It was about an American movie company in the early 1900s who is captured by Pancho Villa.
      The hero was a soldier of fortune, the right hand man to Pancho Villa,
      who falls for the movie company's leading lady, rescues her from Villa,
      takes her to Hollywood and becomes a movie star.

      A producer, Robert L Jacks liked it and set up the film at United Artists,
      with Robert Mitchum to star and Richard Fleischer to direct.
      Fleischer had worked with Fenton several times but says the screenwriter
      wrote a script which diverted significantly from the original treatment,
      removing the movie company, the leading lady, Hollywood and Pancho Villa.
      Fleischer wanted to pull out of the project but United Artists were worried
      they would lose Mitchum and threatened to sue

      This film was shot on location in Mexico at Cuernavaca, Tepetlán, Palo Balero in Xochitepec,
      Yautepec de Zaragoza, Acapulco, Iguala and the Hotel Hacienda in Cocoyoc, Morelos.

      Fleischer wrote that the film "turned out to be quite a good, commercially successful picture.
      It has, however, absolutely nothing to do with the picture I started out to make."

      User Review

      Possibly the essential Mitchum is to be found in Fleischer's "Bandido."
      15 September 2002 | by Righty-Sock (Mexico)

      righty wrote:

      The Mitchum Adventurer combines awareness and intelligence with a drawling, almost sleepy relaxation... Possibly the essential Mitchum is to be found in this standard action movie - Mitchum stands fearlessly on the balcony of 'Villa Hidalgo' hotel, with a glass of scotch in his hand, to observe the local war, and lob a few hand grenades at the side

      which is going to pay him less for his services as a gun-runner...

      Mitchum is clearly an adventurer by nature who prefers to make love than war... He does not set out with the intention of fighting in the Mexican civil war... but gets caught up in the struggle of Gilbert Roland and his rebels against the repressive Federales...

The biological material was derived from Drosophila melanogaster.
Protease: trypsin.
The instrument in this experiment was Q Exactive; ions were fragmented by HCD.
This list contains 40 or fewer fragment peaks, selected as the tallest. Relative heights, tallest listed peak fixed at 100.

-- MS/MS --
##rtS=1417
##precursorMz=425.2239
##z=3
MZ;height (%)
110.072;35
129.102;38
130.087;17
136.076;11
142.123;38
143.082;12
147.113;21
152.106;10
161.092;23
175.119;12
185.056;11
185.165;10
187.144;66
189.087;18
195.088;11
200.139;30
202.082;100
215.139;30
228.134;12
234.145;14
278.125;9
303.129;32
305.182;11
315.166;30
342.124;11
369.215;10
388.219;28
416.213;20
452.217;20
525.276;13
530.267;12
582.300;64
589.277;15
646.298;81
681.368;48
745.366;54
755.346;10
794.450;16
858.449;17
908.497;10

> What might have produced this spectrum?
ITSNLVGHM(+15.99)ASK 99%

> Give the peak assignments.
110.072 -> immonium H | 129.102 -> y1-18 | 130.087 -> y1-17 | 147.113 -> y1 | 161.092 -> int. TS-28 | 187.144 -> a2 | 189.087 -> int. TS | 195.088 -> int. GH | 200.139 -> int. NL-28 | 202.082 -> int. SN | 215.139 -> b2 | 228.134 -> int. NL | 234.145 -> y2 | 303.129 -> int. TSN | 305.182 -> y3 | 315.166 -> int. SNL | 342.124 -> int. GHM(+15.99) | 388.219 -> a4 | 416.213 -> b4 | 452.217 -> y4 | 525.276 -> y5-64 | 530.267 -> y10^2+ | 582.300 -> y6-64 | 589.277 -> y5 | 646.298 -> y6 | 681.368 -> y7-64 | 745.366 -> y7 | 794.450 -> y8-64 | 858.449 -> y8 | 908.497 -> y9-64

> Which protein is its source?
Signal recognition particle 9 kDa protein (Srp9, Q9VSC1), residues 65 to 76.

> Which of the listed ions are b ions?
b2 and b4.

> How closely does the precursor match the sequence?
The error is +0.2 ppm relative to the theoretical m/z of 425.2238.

Lisa Kennedy, the Thiess character, encounters him soon... and gradually comes to love his nonchalant... laid-back stance... (As usual, Mitchum radiates dignity, intelligence and quiet strength... )

      There is an endless battle... followed by a bout of drink... followed by an assault on an ammunition train... followed by a chase across a swamp... followed by a confrontation between rebels and federal troops... and with hundreds of extras running through dust and dodging explosions while nothing much is actually happening...

      Gilbert Roland fares better at suggesting the turbulent emotions roiling beneath masculine bravado... His Escobar has a positive flaw: he's desperate for bullets and explosives...

      Robert Mitchum was far from being the man in the street, this movement towards increasing involvement made him the representative of the audience in a way that figures of more obviously heroic stature - Peck or Wayne or Gary Cooper - cannot be. His screen persona differed from theirs in its apparent accessibility, without losing the essentially heroic dimension of capacity for action, an ability to deal with situations as they arise...
      Best Wishes
      London- England